During my formative childhood years, my family didn't have a lot of money. Some of my fondest memories include rummaging through hand-me-down clothes from older cousins, "special times" at the mall with my Dad riding the escalators, family outings to Antioch Park, and our annual summer trip to the Lake of the Ozarks. One thing I greatly appreciate about my parents is that they didn't need money to provide us with a great childhood.
As a family with a tight budget, we didn't have cable for many years. Thus PBS programming was a mainstay on our television, especially with three young children separated by only four year in age. Like many who grew up in the 1980's, Mister Rogers' Neighborhood was one of my favorite shows. It's been many years since I've thought about the wisdom of Mister Rogers, but a recent article opened my eyes to the value of the program, both culturally and developmentally. Fred Rogers, a devout Christian, taught lessons in imagination, self-esteem, and community ("Won't you be my neighbor?"). He provided children with an example of how to experience and process emotions in a healthy manner. He reminded us of our inherent value with his famous sign-off, "There is no person in the whole world like you, and I like you just the way you are.” I can remember my Mom echoing those words and the warmth and affirmation it brought to my life.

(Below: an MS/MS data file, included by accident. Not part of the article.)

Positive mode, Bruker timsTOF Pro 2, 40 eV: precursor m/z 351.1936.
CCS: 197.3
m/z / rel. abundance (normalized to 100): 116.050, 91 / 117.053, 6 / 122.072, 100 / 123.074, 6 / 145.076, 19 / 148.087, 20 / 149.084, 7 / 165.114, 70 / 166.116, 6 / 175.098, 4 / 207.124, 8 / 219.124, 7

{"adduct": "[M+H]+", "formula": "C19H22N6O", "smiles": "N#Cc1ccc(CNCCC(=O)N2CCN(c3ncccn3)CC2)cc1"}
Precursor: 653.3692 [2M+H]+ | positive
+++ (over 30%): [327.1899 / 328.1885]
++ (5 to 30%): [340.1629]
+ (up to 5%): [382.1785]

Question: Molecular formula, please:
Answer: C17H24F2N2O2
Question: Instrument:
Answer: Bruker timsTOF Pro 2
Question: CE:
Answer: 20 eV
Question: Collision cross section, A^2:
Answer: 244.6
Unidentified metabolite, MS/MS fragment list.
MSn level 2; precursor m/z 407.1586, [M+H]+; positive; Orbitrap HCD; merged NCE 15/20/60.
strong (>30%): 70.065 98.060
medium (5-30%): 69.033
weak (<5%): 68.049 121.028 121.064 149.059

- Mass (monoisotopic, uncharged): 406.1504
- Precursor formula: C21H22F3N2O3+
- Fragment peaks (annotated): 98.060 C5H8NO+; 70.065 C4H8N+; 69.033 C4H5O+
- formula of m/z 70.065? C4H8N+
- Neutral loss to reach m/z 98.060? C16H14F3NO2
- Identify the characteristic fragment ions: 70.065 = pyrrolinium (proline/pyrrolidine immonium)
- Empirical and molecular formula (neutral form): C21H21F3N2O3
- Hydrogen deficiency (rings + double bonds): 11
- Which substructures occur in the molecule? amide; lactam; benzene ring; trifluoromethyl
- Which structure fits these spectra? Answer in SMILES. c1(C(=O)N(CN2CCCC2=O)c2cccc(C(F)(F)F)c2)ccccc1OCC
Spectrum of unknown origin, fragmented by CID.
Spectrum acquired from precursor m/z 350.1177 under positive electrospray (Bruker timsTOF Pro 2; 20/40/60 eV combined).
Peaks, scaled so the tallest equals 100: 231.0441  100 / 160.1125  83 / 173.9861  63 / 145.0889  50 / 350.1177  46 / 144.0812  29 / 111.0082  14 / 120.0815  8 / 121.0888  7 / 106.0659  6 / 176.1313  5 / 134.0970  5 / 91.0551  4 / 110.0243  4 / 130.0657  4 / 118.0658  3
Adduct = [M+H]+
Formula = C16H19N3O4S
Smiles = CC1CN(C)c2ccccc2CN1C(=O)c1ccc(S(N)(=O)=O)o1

I say all of this to encourage you to read this article chronicling the cultural impact of Fred Rogers and his neighborhood. Reading it today struck a chord in me and for whatever reason brought me encouragement.
Jonathan Merritt - "Restoration in the Land of Make-Believe"